Monday 14 June 2021

Turns out you can pay to get vaccines faster

Alex Tabarrok and coauthors have argued, convincingly, for substantial investment in vaccine manufacturing capacity by richer countries. 

Paying a lot up front to get vaccines faster doesn't have to be about shifting vaccines from one place to another. It can instead be about getting more resource to those companies to scale up production more quickly. And that matters because the lines can then just keep running, pumping out more vaccine more quickly for everybody. 

So, for rather some time, I've argued that New Zealand should have at least tried paying a lot more to boost capacity and to get vaccines here faster. Our border walls are expensive and less secure than they could be; getting everyone vaccinated faster reduces risk and would restore more normal travel arrangements more quickly. Getting that capacity in place matters a lot too. 

And I've often been told that that would be impossible because things don't work that way. 

Here's CTV news on how Canada got their vaccines faster by paying more.

Canada paid a premium to get more than 250,000 doses of the Pfizer-BioNTech vaccine delivered last December, weeks earlier than planned.

The detail is contained in heavily redacted contracts released to the House of Commons health committee late Friday, but any specifics on what price was paid or how the delivery schedule was amended were deleted before the contract was published.

Canada reached a deal with Pfizer in July 2020 to buy at least 20 million doses of the COVID-19 vaccine it was developing with German-based BioNTech. The first contract was signed on Oct. 26.

Pfizer Canada CEO Cole Pinnow told The Canadian Press in February that Canada's negotiations were based on an expectation the first vaccines wouldn't be authorized for use until late January at the earliest, and deliveries were planned to start after that.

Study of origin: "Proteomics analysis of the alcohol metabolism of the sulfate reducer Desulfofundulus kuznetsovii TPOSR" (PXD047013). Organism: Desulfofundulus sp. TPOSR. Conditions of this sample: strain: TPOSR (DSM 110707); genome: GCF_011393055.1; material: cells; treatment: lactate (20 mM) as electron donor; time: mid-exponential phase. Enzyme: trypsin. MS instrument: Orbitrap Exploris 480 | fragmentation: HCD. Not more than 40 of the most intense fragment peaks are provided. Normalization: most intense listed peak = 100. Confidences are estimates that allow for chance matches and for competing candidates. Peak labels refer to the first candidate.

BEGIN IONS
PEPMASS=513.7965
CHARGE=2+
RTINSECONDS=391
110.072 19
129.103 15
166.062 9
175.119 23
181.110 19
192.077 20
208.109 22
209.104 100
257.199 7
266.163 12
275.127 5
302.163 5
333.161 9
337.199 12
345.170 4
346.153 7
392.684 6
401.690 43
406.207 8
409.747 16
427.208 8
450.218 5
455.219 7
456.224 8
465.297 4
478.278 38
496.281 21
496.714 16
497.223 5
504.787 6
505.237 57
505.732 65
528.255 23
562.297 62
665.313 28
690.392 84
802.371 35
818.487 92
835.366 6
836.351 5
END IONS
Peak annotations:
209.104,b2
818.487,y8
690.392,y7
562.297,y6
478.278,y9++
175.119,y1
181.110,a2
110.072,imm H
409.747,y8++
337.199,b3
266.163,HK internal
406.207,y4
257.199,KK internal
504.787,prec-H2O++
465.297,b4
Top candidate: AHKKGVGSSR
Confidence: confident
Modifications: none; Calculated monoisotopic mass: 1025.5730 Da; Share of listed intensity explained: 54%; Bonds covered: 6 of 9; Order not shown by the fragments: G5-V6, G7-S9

But within a month of the contract being signed, Health Canada's chief medical adviser, Dr. Supriya Sharma, was signalling that her department was about two weeks away from giving the vaccine the green light.

That appears to have sent Canada racing back to Pfizer to see if its contract could be amended to get some doses delivered early. On Dec. 4, Canada and Pfizer signed an amendment allowing for that, but at a cost.

"Whereas (the) purchaser has requested, and Pfizer has agreed .... to amend the delivery schedule so that a certain number of contracted doses are delivered prior to Jan. 1, 2021 and in consideration thereof the parties have agreed to increase the price contracted doses which are delivered prior to Jan. 1, 2021," the contract says.

Every detail in the contract related to the price paid for dose was deleted before the documents were made public.

The contract with Pfizer stipulated nothing would be shipped until Health Canada had authorized the vaccine, which happened on Dec. 9. The first shipment of 30,000 doses was on a plane to Canada within days and the first Canadian was vaccinated on Dec. 14.

Ultimately, Pfizer shipped 255,450 doses before Jan. 1. It has since delivered more than 22.5 million shots, and its vaccine has become the main component of Canada's effort to get all 38 million residents immunized against COVID-19.

Canada expects to have the whole country fully vaccinated by the end of September. 

Update: No rush on vaccination though really. No Covid here, no chance the Delta variant will make it through the border defences...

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